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Without toilets, children’s lives and dignity at stake in Ghana

ACCRA, Ghana 19 November 2015 – Lack of access to toilets is endangering the lives of thousands of the Ghana’s most vulnerable children, UNICEF said today, pointing to emerging evidence of links between inadequate sanitation and malnutrition.

Twenty-one percent of Ghanaians have no access to a toilet and still use the bush or open field for defecation. This is worse in rural areas where 34 percent of the population still practise open defecation. Meanwhile, according to the Ghana Demographic and Health Survey 2014, among Ghanaian children under the age five, 19 percent were stunted (short for their age), five percent were wasted (thin for their height), and 11 percent were underweight (thin for their age).Stunting is a sign of chronic malnutrition, potentially causing reduced intelligence and associated opportunities for life.

A report issued today, Improving Nutrition Outcomes with Better Water, Sanitation and Hygiene, from UNICEF, USAID and the World Health Organization, for the first time brings together years of research and case studies which demonstrate the link between sanitation and malnutrition. More importantly, it provides guidance for action. 

Lack of sanitation, and particularly open defecation, which is high in Ghana, contributes to the incidence of diarrhoea and to the spread of intestinal parasites, which in turn contributes to malnutrition.

“Improvements in sanitation mean children in Ghana will avoid becoming stunted due to diarrhoea,” said Susan Namondo Ngongi, the UNICEF Representative in Ghana.

 Diarrhoea is one of the main causes of deaths of children under five years of age each year and is essentially a faecal-oral disease, where humans come in contact with germs-carrying faeces and ingest them. In Ghana where rates of toilet use are low, rates of diarrhoea tend to be high.

Similarly, 12 percent of children under five years of age were suffering from diarrhoea when the Demographic and Health Survey was conducted countrywide in 2014. The highest frequency was in children under two years of age, who are weakest and most vulnerable. Multiple episodes of diarrhoea permanently affect young children by preventing the absorption of essential nutrients, putting them at risk of stunting and even death.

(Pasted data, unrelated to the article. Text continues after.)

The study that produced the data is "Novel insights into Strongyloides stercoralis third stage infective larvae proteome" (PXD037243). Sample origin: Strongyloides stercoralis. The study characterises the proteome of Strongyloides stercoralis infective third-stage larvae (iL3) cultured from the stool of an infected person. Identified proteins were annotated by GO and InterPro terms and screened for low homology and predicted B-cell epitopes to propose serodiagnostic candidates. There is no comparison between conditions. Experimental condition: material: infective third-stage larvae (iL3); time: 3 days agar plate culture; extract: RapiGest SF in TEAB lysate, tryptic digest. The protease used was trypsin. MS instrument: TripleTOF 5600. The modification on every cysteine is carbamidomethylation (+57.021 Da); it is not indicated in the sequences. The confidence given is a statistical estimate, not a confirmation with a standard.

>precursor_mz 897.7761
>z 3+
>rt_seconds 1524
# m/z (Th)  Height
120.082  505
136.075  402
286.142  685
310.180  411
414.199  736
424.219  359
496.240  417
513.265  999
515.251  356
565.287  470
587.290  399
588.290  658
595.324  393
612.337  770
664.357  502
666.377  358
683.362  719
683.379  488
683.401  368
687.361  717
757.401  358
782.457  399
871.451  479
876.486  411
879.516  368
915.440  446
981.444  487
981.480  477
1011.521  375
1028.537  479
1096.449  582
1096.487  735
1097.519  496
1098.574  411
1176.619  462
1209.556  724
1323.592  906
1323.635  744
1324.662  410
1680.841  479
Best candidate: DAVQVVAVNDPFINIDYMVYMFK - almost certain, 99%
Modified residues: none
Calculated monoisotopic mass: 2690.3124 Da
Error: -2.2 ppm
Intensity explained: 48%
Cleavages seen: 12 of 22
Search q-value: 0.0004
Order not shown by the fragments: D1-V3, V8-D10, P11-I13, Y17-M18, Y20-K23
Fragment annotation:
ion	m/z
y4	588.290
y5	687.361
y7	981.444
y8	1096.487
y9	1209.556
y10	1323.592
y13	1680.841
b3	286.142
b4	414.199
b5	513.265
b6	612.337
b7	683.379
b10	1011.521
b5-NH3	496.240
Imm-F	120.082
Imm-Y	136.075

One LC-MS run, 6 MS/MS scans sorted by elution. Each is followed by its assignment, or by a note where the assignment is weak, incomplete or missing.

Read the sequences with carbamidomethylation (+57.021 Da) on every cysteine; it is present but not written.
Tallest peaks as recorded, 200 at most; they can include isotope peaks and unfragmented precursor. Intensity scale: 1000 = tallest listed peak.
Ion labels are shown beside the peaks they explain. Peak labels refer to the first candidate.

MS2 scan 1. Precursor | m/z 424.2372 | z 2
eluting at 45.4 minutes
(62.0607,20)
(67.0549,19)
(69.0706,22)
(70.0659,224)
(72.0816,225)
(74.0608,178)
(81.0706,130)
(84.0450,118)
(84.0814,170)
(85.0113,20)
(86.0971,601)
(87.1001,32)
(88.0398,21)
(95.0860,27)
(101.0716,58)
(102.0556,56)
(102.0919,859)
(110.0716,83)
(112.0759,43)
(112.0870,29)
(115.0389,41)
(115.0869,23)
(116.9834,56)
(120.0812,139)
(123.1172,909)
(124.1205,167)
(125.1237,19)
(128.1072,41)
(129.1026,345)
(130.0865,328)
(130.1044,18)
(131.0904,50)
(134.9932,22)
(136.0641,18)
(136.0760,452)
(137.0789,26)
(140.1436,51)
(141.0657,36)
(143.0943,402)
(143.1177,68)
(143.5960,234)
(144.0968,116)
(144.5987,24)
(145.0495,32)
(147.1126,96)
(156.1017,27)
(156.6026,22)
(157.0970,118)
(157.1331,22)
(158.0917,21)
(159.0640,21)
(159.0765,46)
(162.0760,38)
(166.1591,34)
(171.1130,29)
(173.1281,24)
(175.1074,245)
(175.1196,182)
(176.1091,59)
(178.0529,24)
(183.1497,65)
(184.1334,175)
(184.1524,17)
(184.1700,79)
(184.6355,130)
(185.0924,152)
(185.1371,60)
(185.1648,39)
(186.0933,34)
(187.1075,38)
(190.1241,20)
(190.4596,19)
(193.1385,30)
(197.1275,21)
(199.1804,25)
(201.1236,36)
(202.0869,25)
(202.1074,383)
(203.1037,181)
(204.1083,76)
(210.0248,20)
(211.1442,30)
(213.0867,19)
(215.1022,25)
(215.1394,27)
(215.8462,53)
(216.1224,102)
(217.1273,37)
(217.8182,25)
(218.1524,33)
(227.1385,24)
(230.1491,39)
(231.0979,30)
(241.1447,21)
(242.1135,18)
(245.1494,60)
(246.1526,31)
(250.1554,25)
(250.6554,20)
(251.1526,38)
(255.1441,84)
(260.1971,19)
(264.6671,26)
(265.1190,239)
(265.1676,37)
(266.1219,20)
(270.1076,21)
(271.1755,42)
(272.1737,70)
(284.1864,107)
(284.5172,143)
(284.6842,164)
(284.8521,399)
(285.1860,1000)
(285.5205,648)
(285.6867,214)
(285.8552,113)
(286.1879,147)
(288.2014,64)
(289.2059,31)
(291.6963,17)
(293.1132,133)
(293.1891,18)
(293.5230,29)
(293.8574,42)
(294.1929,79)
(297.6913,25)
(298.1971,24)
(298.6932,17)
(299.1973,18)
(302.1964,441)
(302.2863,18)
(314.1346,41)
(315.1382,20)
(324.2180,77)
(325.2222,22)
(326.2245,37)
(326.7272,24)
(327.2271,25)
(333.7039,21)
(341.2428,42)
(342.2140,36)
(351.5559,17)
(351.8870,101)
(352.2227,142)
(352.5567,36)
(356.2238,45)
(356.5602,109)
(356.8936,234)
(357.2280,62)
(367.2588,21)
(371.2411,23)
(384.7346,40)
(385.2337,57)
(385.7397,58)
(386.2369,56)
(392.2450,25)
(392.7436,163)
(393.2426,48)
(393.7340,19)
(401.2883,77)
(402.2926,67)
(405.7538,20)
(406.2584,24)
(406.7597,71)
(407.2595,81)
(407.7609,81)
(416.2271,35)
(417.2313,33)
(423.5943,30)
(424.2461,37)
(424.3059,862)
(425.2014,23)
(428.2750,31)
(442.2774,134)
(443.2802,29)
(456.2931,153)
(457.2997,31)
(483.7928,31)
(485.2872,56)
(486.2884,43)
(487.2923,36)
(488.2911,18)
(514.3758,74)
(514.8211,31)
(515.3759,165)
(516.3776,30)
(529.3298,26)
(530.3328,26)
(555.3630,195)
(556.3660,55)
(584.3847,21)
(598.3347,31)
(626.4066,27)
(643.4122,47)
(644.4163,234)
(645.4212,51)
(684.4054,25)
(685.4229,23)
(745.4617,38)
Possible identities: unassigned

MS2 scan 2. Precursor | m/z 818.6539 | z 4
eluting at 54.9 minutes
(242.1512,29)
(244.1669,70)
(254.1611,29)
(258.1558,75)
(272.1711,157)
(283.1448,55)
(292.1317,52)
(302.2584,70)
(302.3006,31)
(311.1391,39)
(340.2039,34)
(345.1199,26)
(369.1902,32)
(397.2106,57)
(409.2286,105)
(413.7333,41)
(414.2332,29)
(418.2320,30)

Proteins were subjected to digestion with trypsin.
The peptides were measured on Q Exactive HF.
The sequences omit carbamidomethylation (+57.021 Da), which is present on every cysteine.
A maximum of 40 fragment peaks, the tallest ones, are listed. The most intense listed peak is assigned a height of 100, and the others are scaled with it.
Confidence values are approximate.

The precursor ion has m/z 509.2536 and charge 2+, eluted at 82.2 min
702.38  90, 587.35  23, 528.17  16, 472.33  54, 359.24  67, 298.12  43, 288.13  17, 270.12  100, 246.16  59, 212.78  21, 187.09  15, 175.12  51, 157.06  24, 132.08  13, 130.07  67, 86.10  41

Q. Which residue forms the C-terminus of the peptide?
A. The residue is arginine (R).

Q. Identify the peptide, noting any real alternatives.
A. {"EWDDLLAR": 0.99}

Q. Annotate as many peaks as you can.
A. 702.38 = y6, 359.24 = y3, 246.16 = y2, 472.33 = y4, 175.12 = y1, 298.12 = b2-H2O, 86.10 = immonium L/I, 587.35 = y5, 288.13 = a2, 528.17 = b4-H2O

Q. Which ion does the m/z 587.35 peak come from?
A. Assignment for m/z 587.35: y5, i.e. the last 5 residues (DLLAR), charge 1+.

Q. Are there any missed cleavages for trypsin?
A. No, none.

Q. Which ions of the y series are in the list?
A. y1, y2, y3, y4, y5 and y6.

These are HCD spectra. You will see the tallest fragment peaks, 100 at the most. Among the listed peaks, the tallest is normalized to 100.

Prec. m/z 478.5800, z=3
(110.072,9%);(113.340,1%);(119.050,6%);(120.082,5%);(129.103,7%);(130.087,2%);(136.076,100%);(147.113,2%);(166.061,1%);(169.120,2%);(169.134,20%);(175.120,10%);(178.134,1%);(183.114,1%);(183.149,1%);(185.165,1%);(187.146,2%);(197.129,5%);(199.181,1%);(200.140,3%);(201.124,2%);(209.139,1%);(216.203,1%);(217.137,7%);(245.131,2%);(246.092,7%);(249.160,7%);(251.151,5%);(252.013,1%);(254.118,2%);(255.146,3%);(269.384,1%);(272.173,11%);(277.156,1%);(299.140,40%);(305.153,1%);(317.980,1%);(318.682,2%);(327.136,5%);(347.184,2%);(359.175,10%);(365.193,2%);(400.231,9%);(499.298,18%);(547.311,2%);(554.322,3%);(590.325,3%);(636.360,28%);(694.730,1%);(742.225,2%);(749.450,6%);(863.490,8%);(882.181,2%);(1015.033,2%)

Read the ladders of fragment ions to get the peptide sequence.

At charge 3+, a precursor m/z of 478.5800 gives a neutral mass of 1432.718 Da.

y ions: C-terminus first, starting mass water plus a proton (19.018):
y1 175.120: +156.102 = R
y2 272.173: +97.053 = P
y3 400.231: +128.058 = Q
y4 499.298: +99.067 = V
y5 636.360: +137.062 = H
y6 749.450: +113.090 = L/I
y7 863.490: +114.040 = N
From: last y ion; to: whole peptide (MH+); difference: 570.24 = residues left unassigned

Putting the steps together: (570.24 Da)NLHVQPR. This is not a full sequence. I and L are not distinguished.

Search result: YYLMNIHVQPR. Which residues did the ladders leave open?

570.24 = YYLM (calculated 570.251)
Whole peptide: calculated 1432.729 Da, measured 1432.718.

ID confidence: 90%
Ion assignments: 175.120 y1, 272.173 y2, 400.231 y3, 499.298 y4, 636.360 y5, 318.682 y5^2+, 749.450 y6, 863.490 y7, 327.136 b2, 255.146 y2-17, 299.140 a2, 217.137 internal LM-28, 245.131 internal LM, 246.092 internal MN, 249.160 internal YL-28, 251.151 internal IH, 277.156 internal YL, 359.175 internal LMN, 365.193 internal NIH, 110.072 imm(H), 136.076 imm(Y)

Intestinal parasites such as roundworm, whipworm and hookworm are transmitted through soil contaminated with infested faeces in areas where open defecation is practiced. Hookworm is a major cause of anaemia in pregnant women, leading to malnourished, and underweight babies.

Some districts in Ghana such as Mion have made significant progress in addressing both access to sanitation and the nutritional status of their children. Most of these districts have successfully used the Community-Led Total Sanitation approach supported by UNICEF, in which the affected populations themselves devise local solutions to the problem of open defecation.

Today, the world is celebrating World Toilet Day with the theme better sanitation for better nutrition. With this in mind whilst some progress has been made in Ghana, more needs to be done in providing equitable access to basic toilets, as well as behaviour change programmes to ensure these toilets are used. This is crucial in ensuring the nutritional health and development of all children, and giving every child a fair chance at life in Ghana.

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About UNICEF

UNICEF works in more than 190 countries and territories to help children survive and thrive, from early childhood through adolescence. The world’s largest provider of vaccines for developing countries, UNICEF supports child health and nutrition, good water and sanitation, quality basic education for all boys and girls, and the protection of children from violence, exploitation, and AIDS. UNICEF is funded entirely by the voluntary contributions of individuals, businesses, foundations and governments. For more information about UNICEF and its work visit: https://www.unicef.org/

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 For further information, please contact:

Monica Arach, External Relations and Fundraising Specialist

+233244334996, marach@unicef.org

Evelyn Offeibea Baddoo, Communication Officer (Accra)

+233302772524, ebaddoo@unicef.org

 Innocent Kafembe, Communication Officer (Tamale)

+233553004217, ikafembe@unicef.org

 

 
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